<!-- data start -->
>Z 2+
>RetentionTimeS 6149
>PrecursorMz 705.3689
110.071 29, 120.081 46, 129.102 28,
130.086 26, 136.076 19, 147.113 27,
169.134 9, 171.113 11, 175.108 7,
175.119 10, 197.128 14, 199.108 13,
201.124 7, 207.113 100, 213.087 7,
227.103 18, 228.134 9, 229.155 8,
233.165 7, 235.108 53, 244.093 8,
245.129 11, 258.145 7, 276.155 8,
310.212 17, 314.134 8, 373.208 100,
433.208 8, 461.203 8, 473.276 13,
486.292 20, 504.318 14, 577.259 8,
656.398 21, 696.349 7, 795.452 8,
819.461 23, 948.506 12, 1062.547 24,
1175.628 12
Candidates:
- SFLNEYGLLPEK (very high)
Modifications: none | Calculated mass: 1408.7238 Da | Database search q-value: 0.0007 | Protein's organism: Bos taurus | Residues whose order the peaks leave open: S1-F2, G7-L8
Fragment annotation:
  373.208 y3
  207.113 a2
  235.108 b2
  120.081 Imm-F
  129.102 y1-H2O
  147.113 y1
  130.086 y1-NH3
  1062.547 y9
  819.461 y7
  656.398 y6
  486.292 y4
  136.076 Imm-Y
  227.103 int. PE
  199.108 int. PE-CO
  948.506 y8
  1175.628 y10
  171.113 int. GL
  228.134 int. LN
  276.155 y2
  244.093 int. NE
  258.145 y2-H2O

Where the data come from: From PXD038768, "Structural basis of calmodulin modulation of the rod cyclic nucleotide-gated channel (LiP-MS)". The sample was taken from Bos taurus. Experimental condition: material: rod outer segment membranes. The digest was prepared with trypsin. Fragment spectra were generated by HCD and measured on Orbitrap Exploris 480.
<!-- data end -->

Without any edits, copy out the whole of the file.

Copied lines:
>Z 2+
>RetentionTimeS 6149
>PrecursorMz 705.3689
110.071 29, 120.081 46, 129.102 28,
130.086 26, 136.076 19, 147.113 27,
169.134 9, 171.113 11, 175.108 7,
175.119 10, 197.128 14, 199.108 13,
201.124 7, 207.113 100, 213.087 7,
227.103 18, 228.134 9, 229.155 8,
233.165 7, 235.108 53, 244.093 8,
245.129 11, 258.145 7, 276.155 8,
310.212 17, 314.134 8, 373.208 100,
433.208 8, 461.203 8, 473.276 13,
486.292 20, 504.318 14, 577.259 8,
656.398 21, 696.349 7, 795.452 8,
819.461 23, 948.506 12, 1062.547 24,
1175.628 12
Candidates:
- SFLNEYGLLPEK (very high)
Modifications: none | Calculated mass: 1408.7238 Da | Database search q-value: 0.0007 | Protein's organism: Bos taurus | Residues whose order the peaks leave open: S1-F2, G7-L8
Fragment annotation:
  373.208 y3
  207.113 a2
  235.108 b2
  120.081 Imm-F
  129.102 y1-H2O
  147.113 y1
  130.086 y1-NH3
  1062.547 y9
  819.461 y7
  656.398 y6
  486.292 y4
  136.076 Imm-Y
  227.103 int. PE
  199.108 int. PE-CO
  948.506 y8
  1175.628 y10
  171.113 int. GL
  228.134 int. LN
  276.155 y2
  244.093 int. NE
  258.145 y2-H2O

Where the data come from: From PXD038768, "Structural basis of calmodulin modulation of the rod cyclic nucleotide-gated channel (LiP-MS)". The sample was taken from Bos taurus. Experimental condition: material: rod outer segment membranes. The digest was prepared with trypsin. Fragment spectra were generated by HCD and measured on Orbitrap Exploris 480.